Sixth Circuit Reinstates OSHA ETS Requiring Vaccines or Testing for Large Employers
Updated: Dec 27, 2021
On December 17, 2021, the U.S. Court of Appeals for the Sixth Circuit issued a decision lifting the stay of OSHA's Emergency Temporary Standard ("ETS") requiring covered employers with 100 or more employees to mandate their employees to either be fully vaccinated against COVID-19 or wear approved protective face coverings in the workplace and take weekly COVID-19.
The U.S. Court of Appeals for the Fifth Circuit previously suspended enforcement of the ETS on November 6th. The Supreme Court will hold a a special hearing, with arguments scheduled on January 7, 2022, to decide the future of the mandate.
The ETS will now revert to the initial compliance dates - the mandatory vaccination policy was to be created and enacted by December 5, 2021 and the COVID-19 testing for employees who are not fully vaccinated is required by January 4, 2022. However, OSHA has issued a press release stating that the agency is exercising enforcement discretion with respect to these compliance dates. OSHA stated that they will not issue citations for noncompliance with any requirements of the ETS before January 10 and will not issue citations for noncompliance with the standard’s testing requirements before February 9, as long as an employer is exercising "reasonable, good faith efforts to come into compliance with the standard."
In reaching their 2-1 decision, the Sixth Circuit reasoned that OSHA’s issuance of the ETS was not a transformative expansion of its regulatory power, noting that OSHA has regulated workplace health and safety, including diseases, for decades. OSHA has authority to issue an ETS if the agency can show: (1) “that employees are exposed to grave danger from exposure to substances or agents determined to be toxic or physically harmful or from new hazards,” and (2) that a standard “is necessary to protect employees from such danger.”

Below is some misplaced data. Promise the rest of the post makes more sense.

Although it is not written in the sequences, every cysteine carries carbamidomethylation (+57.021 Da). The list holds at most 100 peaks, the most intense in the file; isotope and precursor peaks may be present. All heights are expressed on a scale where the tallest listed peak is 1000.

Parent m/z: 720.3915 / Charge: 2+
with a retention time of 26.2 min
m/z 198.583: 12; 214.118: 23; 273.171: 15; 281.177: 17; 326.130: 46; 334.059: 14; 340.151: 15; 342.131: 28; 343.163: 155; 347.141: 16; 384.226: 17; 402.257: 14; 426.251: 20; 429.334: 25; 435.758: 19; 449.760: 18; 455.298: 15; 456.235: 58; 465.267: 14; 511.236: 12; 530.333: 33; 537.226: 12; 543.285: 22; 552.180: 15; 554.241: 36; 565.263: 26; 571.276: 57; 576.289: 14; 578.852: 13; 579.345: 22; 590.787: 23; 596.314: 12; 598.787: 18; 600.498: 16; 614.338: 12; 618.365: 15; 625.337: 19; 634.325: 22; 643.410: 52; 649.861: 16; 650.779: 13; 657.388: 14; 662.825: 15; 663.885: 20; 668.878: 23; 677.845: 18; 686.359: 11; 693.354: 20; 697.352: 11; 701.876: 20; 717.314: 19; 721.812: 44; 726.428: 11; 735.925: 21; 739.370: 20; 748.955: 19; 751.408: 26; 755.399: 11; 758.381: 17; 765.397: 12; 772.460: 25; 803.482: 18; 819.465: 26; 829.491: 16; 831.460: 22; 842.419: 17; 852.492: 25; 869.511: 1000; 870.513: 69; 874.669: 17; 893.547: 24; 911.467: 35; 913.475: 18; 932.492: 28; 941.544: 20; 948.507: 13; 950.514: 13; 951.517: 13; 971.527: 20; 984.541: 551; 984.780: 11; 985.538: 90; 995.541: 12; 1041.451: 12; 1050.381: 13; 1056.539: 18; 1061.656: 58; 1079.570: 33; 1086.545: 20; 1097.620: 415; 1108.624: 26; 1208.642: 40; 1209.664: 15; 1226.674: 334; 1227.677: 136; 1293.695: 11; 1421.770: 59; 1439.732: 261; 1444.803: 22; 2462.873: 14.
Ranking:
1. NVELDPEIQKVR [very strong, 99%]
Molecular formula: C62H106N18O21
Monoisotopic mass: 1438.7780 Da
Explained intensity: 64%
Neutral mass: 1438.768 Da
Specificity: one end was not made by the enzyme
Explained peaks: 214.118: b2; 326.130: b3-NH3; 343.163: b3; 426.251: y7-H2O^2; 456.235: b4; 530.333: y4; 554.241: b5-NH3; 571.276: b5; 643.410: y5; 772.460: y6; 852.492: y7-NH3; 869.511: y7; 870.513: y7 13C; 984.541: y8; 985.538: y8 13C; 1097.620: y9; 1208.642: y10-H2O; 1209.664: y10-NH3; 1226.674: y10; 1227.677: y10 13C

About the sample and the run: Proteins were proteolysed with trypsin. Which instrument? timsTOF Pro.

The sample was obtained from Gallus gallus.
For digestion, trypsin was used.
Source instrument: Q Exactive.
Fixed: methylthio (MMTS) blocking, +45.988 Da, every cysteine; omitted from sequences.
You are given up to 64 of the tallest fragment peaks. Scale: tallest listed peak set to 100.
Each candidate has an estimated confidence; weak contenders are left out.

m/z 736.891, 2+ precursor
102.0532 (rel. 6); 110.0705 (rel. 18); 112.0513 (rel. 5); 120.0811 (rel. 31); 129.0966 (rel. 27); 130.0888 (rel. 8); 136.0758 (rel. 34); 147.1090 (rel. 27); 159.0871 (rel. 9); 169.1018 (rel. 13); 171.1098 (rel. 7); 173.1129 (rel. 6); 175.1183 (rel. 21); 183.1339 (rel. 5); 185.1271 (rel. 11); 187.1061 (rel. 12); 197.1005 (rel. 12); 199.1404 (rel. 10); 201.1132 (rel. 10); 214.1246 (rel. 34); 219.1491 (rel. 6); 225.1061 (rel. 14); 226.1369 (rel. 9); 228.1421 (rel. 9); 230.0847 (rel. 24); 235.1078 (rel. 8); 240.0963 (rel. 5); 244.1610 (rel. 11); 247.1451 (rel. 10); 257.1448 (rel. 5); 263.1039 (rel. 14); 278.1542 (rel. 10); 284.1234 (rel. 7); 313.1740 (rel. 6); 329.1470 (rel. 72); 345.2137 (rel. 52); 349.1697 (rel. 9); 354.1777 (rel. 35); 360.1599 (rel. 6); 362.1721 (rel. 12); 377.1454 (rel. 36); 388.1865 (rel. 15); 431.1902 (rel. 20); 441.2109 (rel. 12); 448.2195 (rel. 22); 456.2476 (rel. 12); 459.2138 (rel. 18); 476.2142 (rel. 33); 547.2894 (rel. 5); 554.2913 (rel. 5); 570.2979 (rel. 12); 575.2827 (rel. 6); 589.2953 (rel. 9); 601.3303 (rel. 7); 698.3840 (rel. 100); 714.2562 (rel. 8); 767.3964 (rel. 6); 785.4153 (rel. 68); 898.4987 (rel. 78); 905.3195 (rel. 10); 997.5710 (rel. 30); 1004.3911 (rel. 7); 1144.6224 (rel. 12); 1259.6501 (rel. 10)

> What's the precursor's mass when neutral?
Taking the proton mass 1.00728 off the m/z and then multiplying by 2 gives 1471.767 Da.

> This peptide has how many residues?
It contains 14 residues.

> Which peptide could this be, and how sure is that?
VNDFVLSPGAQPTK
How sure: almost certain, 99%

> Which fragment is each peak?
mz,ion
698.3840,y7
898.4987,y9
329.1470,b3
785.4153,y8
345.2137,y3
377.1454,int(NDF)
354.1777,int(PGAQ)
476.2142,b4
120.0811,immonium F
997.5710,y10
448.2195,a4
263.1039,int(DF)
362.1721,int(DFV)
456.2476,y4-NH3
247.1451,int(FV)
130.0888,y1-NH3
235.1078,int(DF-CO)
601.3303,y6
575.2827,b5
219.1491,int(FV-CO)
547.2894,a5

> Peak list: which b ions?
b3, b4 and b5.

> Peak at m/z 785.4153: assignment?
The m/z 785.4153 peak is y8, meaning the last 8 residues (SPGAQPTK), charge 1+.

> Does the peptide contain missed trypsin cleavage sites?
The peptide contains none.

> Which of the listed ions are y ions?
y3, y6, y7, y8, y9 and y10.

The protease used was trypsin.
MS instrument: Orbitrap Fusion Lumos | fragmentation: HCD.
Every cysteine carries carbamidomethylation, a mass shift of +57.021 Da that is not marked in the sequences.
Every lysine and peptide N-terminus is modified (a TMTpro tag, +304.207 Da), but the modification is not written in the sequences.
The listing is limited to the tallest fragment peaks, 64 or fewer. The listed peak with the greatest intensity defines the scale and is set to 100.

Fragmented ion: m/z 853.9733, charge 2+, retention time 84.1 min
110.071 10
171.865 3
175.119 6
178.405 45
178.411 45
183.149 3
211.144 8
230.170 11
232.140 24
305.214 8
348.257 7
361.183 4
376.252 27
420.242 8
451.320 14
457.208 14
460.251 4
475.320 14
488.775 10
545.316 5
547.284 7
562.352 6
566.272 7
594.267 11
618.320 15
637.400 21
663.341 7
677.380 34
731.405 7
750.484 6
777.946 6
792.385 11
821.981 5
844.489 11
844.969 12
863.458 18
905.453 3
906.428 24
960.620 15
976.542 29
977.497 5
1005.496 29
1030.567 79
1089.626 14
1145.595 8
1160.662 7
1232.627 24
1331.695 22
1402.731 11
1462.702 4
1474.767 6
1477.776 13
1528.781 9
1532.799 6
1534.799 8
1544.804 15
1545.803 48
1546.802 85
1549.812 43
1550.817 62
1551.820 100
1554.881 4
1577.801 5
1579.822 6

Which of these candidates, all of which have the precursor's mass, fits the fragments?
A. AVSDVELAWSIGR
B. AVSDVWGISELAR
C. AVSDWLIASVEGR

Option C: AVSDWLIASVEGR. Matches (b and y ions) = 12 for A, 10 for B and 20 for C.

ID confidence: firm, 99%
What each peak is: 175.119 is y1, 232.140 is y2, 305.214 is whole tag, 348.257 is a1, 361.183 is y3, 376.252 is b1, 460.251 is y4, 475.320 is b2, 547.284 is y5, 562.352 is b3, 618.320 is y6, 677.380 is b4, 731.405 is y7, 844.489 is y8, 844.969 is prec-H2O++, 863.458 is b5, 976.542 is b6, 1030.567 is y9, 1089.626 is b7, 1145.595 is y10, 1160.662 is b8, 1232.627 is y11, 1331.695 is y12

The Court found that OSHA has demonstrated the "pervasive danger" presented by COVID-19 to workers in their workplaces, particularly unvaccinated workers. Further, the Court stated that OSHA’s current regulations were insufficient to address the problem. The Sixth Circuit also cited evidence presented by OSHA that vaccinations reduce the presence and severity of COVID-19 cases in the workplace, and effectively ensure that workers are protected from being infected and infecting others.
Employers must now focus their energy on compliance with the rule. What employers should know:
Who is covered by the ETS?
Private employers with 100 or more employees firm- or corporate-wide.
In states with OSHA-approved State Plans, state and local-government employers, as well as private employers, with 100 or more employees will be covered by state occupational safety and health requirements.
What must covered employers do to comply with the ETS?
Develop, implement, and enforce a mandatory COVID-19 vaccination policy, with an exception for employers that instead establish, implement, and enforce a policy allowing employees to elect either to get vaccinated or to undergo weekly COVID-19 testing and wear a face covering at the workplace.
Determine the vaccination status of each employee, obtain acceptable proof of vaccination from vaccinated employees, maintain records of each employee’s vaccination status, and maintain a roster of each employee’s vaccination status.
Provide employees "reasonable time," including up to four hours of paid time, to receive each primary vaccination dose, and reasonable time and paid sick leave to recover from any side effects experienced following each primary vaccination dose.
Ensure that each employee who is not fully vaccinated is tested for COVID-19 at least weekly (if in the workplace at least once a week) or within 7 days before returning to work (if away from the workplace for a week or longer).
Require employees to promptly provide notice when they receive a positive COVID-19 test or are diagnosed with COVID-19.
Immediately remove from the workplace any employee, regardless of vaccination status, who received a positive COVID-19 test or is diagnosed with COVID-19 by a licensed healthcare provider, and keep the employee out of the workplace until return to work criteria are met.
Ensure that each employee who is not fully vaccinated wears a face covering when indoors or when occupying a vehicle with another person for work purposes, except in certain limited circumstances.
Provide each employee with information, in a language and at a literacy level the employee understands, about the requirements of the ETS and workplace policies and procedures established to implement the ETS; vaccine efficacy, safety, and the benefits of being vaccinated (by providing the CDC document “Key Things to Know About COVID-19 Vaccines”); protections against retaliation and discrimination; and laws that provide for criminal penalties for knowingly supplying false statements or documentation.
Report work-related COVID-19 fatalities to OSHA within 8 hours of learning about them, and work-related COVID-19 in-patient hospitalizations within 24 hours of the employer learning about the hospitalization.
Make certain records available for examination and copying to an employee (and to anyone having written authorized consent of that employee) or an employee representative.